The CDF of a standard normal distribution can be formulated explicitly using the error function *erf*, , and therefore we can explicitly describe the expected relationship between *P* and *κ*:

### Alternative derivation

We can also derive this result using standard notations in statistical genetics. As before, we consider that a phenotype is measured in normalized units, i.e., *y ∼ N* (0, 1). The PGS of an individual *p* is then distributed *p ∼ N* (0, *r*^{2}), where *r*^{2} is the proportion of the phenotypic variance explained by the PGS. We denote the combined non-measured genetic factors and non-genetic factors affecting the trait as *e*, which is also the residual of the regression of the trait on the PGS. We can thus write *y* = *p* + *e*. We assume *p* and *e* are independent and *e ∼ N* (0, 1 *− r*^{2}). Next, we consider two unrelated individuals with computed PGSs *p*_{1} and *p*_{2} such that *p*_{1} *> p*_{2}, with residuals *e*_{1} and *e*_{2}, respectively (we assume that *e*_{1} and *e*_{2} are independent because the individuals are unrelated). Denoting the difference in PGSs as *d* = *p*_{1} *− p*_{2}, and using *d* to predict the direction of phenotypic difference, the prediction accuracy is therefore *P* = *Prob*(*y*_{1} *> y*_{2}), where *y*_{1} and *y*_{2} are the true phenotypic values of the two individuals. We can reformulate this probability as *P* = *Prob*(*e*_{2} *− e*_{1} *< p*_{1} *− p*_{2}), and therefore *P* = *Prob*(*e*_{2} *− e*_{1} *< d*). We denote *e*^{′} = *e*_{2} *− e*_{1}, and because *e*_{1} and *e*_{2} are each normally distributed with variance 1 *− r*^{2} and zero mean, we have *e*^{′} *∼ N* (0, 2(1 *− r*^{2}))We can now observe that:
Reformulating Eq. 1 with the notation of this section (i.e., |Δ| = *d* and) because 2(1 *− r*^{2}) is the variance of the differences of the unknown effects), we have and therefore
showing that equations 3 and 5 are equivalent.

We can use this formulation to also derive the prediction accuracy *P* for the case when the two compared individuals are siblings. In this case, we need to consider the shared genetic component and the shared environmental component. We therefore model the true phenotypic values of the two compared individuals as and where the PGSs are *p*_{i} *∼ N*(0, *r*^{2}) as before, is the genetic component that is not modeled in the score and is distributed as with *h*^{2} being the overall narrow-sense heritability of the phenotype in the population, and *e*_{i} is the non-genetic component which is distributed *e*_{i} *∼ N* (0, 1 *− h*^{2}). We then consider the shared genetic and environmental components by defining and where *g*_{s} and *e*_{s} are the shared genetic and environmental components, respectively, and *g*_{i} and *e*_{i} are unique to each sibling. In siblings, the correlation of the genetic components is 0.5, and therefore. For the environment, we define the shared environmental variance as *c*^{2}, and therefore *e*_{i} *∼ N* (0, 1 *− h*^{2} *− c*^{2}) (27). We can now derive the prediction accuracy when comparing the two siblings given their PGS difference between *d*:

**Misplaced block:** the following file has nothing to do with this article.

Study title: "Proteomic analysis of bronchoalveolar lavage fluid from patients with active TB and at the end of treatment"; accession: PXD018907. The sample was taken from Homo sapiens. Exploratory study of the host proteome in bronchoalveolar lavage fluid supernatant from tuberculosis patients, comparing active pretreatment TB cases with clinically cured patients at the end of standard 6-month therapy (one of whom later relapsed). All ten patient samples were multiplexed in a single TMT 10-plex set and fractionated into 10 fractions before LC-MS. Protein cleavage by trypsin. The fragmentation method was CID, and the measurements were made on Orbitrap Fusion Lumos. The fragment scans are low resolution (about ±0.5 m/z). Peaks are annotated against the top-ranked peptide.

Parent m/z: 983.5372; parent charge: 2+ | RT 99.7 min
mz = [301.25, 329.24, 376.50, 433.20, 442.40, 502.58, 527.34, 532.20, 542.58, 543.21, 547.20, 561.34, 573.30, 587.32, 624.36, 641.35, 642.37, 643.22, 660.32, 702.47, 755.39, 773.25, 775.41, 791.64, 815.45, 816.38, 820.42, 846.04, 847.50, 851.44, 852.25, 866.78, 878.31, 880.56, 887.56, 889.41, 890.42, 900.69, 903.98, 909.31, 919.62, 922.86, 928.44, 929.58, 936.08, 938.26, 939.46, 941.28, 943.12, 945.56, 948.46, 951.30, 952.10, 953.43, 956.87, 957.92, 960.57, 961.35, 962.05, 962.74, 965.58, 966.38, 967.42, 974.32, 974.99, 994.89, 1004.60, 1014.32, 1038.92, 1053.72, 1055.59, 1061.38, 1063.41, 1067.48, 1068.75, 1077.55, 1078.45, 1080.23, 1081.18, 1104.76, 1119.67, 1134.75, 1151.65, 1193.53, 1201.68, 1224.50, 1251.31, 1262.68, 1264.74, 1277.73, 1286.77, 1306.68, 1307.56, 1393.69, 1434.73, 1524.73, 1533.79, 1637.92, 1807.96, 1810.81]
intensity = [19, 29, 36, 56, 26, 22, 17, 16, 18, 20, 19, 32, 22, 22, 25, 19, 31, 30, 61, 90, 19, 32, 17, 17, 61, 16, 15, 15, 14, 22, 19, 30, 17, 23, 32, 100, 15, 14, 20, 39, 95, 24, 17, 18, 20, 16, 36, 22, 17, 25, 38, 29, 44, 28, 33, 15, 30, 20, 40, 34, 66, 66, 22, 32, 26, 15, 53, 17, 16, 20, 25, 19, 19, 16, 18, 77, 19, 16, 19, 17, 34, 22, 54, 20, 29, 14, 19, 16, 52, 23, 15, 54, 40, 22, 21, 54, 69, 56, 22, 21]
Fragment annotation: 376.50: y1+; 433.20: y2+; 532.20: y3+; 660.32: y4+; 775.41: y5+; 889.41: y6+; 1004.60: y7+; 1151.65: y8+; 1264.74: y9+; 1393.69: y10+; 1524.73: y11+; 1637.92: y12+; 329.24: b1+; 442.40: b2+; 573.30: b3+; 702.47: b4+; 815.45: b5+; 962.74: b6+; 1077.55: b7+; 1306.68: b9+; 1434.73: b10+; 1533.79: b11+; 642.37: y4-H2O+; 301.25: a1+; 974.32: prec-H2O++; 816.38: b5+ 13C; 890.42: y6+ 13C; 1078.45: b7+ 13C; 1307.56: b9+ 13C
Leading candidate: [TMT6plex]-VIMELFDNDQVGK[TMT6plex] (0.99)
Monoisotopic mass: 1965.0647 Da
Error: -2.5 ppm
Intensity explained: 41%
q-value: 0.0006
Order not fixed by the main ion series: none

Assuming that the *g*_{i}’s and *e*_{i}’s are all pairwise independent, the variance of (*g*_{2} *− g*_{1}) + (*e*_{2} *− e*_{1}) is (*h*^{2} *− r*^{2}) + 2(1 *− h*^{2} *− c*^{2}) = 2 *− h*^{2} *− r*^{2} *−* 2*c*^{2}. Therefore, the prediction accuracy of sibling comparisons can is given by
Note that, given that *r*^{2} *< h*^{2}, as the PGS cannot explain more variance than the heritability, we have 2 *− h*^{2} *− r*^{2} *−* 2*c*^{2} *<* 2 *− r*^{2} *− r*^{2} *−* 2*c*^{2} *<* 2 *− r*^{2}. Thus, . This is expected, because a given PGS difference is more informative on phenotypic differences between siblings compared to unrelated pairs.

### Simulations

To simulate a single pairwise comparison, assuming a pre-specified effect size distribution, we sample *n* effects *e*_{1}, …, *e*_{n} defined as ‘known’ and *m* effects *E*_{1}, …, *E*_{m} defined as ‘unknown’ from the distribution. We consider either symmetrical (around 0) distributions or non-negative distributions. For symmetrical distributions, the effect sizes can be either positive or negative. For non-negative distributions, we simulate the direction of th e effects in the pai rwise comparison by sampling *n* + *m* values of 1’s and *−*1’s with equal probability, *d*_{i} *∼* 2 (*Bernoulli* ); we now redefine the effect sizes such that *e*_{i} is replaced by *d*_{i}*e*_{i} and *E*_{j} is replaced by *d*_{j+n}*E*_{j}. We then compute the sums and , as in the formulation above. If Sign[*D*] = Sign[Δ] the simulation results in a match between the prediction and the true direction, otherwise, it results in a mismatch. By repeating the simulations 10^{6} times for a given scenario, we compute prediction accuracy *P* as the proportion of matches out of all simulation repeats.